20 Places To Visit Before You Die

20 Places To Visit Before You Die

Which one will you go to next?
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The world is a huge place, and there are endless places to go explore in our short time here.

Below is a list of 20 places you should visit before you die.

1. Bora Bora

“The beauty of the island [Bora Bora} wasn't limited to its turquoise waters or green hills. That was mere surface beauty. The real awe of the place was evident in its stories. There was one waiting beyond every curve of the shore."

― Sarah Jio

2. Greece

"You don't need much to love Greece. Usually, it's enough to visit it. No matter whether you've already visited the country or you are planning a trip to Greece, fuel your inspiration with the best Greece quotes from people who have fallen in love with it." -Unknown

3. The Netherlands

"Here in the Netherlands there are towns that take part in the throwing of toilet bowls for a laugh" -Willem-Alexander

4. Tahiti


"Of course, clothing fashions have always been impractical, except in Tahiti" -Jacques Barzun

5. Italy

"Italy, and the spring and first love all together should suffice to make the gloomiest person happy" -Bertrand Russel

6. France

"Paris is the greatest temple ever built to material joys and the lust of the eyes." -Henry James

7. Costa Rica

"Dramatic volcanoes, misty cloud forest, and deep river valleys make Costa Rica an ideal destination for the adventure minded." -Travel and Leisure

8. Banff

"The more I look the further I see." -Sherry Ott

9. Fiji

"Where the hell's Fiji? Near Florida?" -Andrew Niccol

10. Peru

“Few romances can ever surpass that of the granite citadel on top of the beetling precipices of Machu Picchu, the crown of Inca Land." -Hiram Bingham

11. Jamaica

"Jamaica is so musical, diverse and so extreme, from people singing in the streets to dreaming." -Kreesha Turner

12. California

"The mornings along the coast where the fog and mist meet with the salty spray of the seas is one of my favorite smells. I love the smell in the evergreen forest just after it rains-the Redwood Forest in California has the coast, too, so you have the best of everything!" -Paul Walker

13. Hawaii

"Hawaii is paradise. It sounds cheesy to say it, but there's music in the air there." -Bruno Mars

14. Belize

"Belize is so raw and so clear and so-in-your face. There's an opportunity to see something about human nature that you can't really see in a politer society because the purpose of a society is to mask ourselves from each other." -John McAfee

15. South Africa

"There is nothing like returning to a place that remains unchanged to find the ways in which you yourself have altered." -Nelson Mandela

16. United Kingdom

"When a man is tired of London, he is tired of life; for there is in London all that life can afford." -Samuel Johnson

17. Australia

"Don't worry about the world coming to an end today. It is already tomorrow in Australia." -Charles M. Schulz

18. Samoa

"Never doubt that a small group of thoughtful, committed citizens can change the world; indeed, it's the only thing that ever has." -Margaret Mead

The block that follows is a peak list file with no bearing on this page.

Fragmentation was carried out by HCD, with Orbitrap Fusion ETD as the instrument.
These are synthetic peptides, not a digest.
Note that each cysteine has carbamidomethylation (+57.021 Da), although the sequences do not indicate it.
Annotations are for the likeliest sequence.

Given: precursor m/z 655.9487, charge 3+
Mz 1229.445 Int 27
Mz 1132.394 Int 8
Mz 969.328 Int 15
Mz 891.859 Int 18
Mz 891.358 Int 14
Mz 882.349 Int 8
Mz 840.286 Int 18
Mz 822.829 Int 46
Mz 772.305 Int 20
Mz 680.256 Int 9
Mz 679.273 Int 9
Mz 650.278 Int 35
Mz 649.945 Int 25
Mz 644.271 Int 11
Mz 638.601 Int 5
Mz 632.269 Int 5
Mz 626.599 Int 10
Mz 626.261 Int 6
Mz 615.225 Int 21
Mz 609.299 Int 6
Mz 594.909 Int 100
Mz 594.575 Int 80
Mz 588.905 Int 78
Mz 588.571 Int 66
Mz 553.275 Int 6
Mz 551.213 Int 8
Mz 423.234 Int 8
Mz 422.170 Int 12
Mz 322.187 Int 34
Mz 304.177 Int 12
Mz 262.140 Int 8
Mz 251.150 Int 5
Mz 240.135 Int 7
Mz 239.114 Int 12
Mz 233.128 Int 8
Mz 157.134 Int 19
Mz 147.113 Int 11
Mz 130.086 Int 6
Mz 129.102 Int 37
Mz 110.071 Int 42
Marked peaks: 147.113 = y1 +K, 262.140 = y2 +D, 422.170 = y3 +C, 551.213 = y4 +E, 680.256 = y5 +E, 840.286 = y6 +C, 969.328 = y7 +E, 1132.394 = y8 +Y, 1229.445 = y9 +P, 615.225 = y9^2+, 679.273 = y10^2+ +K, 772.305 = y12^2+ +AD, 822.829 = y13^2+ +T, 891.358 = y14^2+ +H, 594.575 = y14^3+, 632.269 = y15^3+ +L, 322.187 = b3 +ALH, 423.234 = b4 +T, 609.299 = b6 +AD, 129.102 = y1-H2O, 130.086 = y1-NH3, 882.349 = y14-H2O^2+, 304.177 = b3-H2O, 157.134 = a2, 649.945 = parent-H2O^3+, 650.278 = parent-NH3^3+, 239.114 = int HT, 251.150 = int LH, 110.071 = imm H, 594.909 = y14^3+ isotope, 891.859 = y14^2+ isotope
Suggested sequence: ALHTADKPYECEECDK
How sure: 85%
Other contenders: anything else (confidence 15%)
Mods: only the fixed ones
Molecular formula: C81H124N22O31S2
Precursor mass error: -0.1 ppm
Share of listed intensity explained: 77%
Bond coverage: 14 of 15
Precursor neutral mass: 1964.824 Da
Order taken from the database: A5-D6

19. Chile

"Chile is not a rich country in terms of gas, or oil or coal, but we are extremely rich in terms of the energies of the future." -Sebastian Pinera

20. Ibiza

"They say money can't buy you happiness but it can book your flight to Ibiza." -unknown

Cover Image Credit: Flickr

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I Visited The "Shameless" Houses And Here's Why You Shouldn't

Glamorizing a less-than-ideal way to live.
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After five hours of driving, hearing the GPS say "Turn right onto South Homan Avenue" was a blessing. My eyes peeled to the side of the road, viciously looking for what I have been driving so long for, when finally, I see it: the house from Shameless.

Shameless is a hit TV show produced by Showtime. It takes place in modern-day Southside, Chicago. The plot, while straying at times, largely revolves around the Gallagher family and their continual struggle with (extreme) poverty. While a majority of the show is filmed offsite in a studio in Los Angeles, many outside scenes are filmed in Southside and the houses of the Gallagher's and side-characters are very much based on real houses.

We walked down the street, stopped in front of the two houses, took pictures and admired seeing the house in real life. It was a surreal experience and I felt out-of-place like I didn't belong there. As we prepared to leave (and see other spots from the show), a man came strolling down on his bicycle and asked how we were doing.

"Great! How are you?"

It fell silent as the man stopped in front of the Gallagher house, opened the gate, parked his bike and entered his home. We left a donation on his front porch, got back to the car and took off.

As we took the drive to downtown Chicago, something didn't sit right with me. While it was exciting to have this experience, I began to feel a sense of guilt or wrongdoing. After discussing it with my friends, I came to a sudden realization: No one should visit the "Gallagher" house.

The plot largely revolves the Gallagher family and their continual struggle with (extreme) poverty. It represents what Southside is like for so many residents. While TV shows always dramatize reality, I realized coming to this house was an exploitation of their conditions. It's entertaining to see Frank's shenanigans on TV, the emotional roller coasters characters endure and the outlandish things they have to do to survive. I didn't come here to help better their conditions, immerse myself in what their reality is or even for the donation I left: I came here for my entertainment.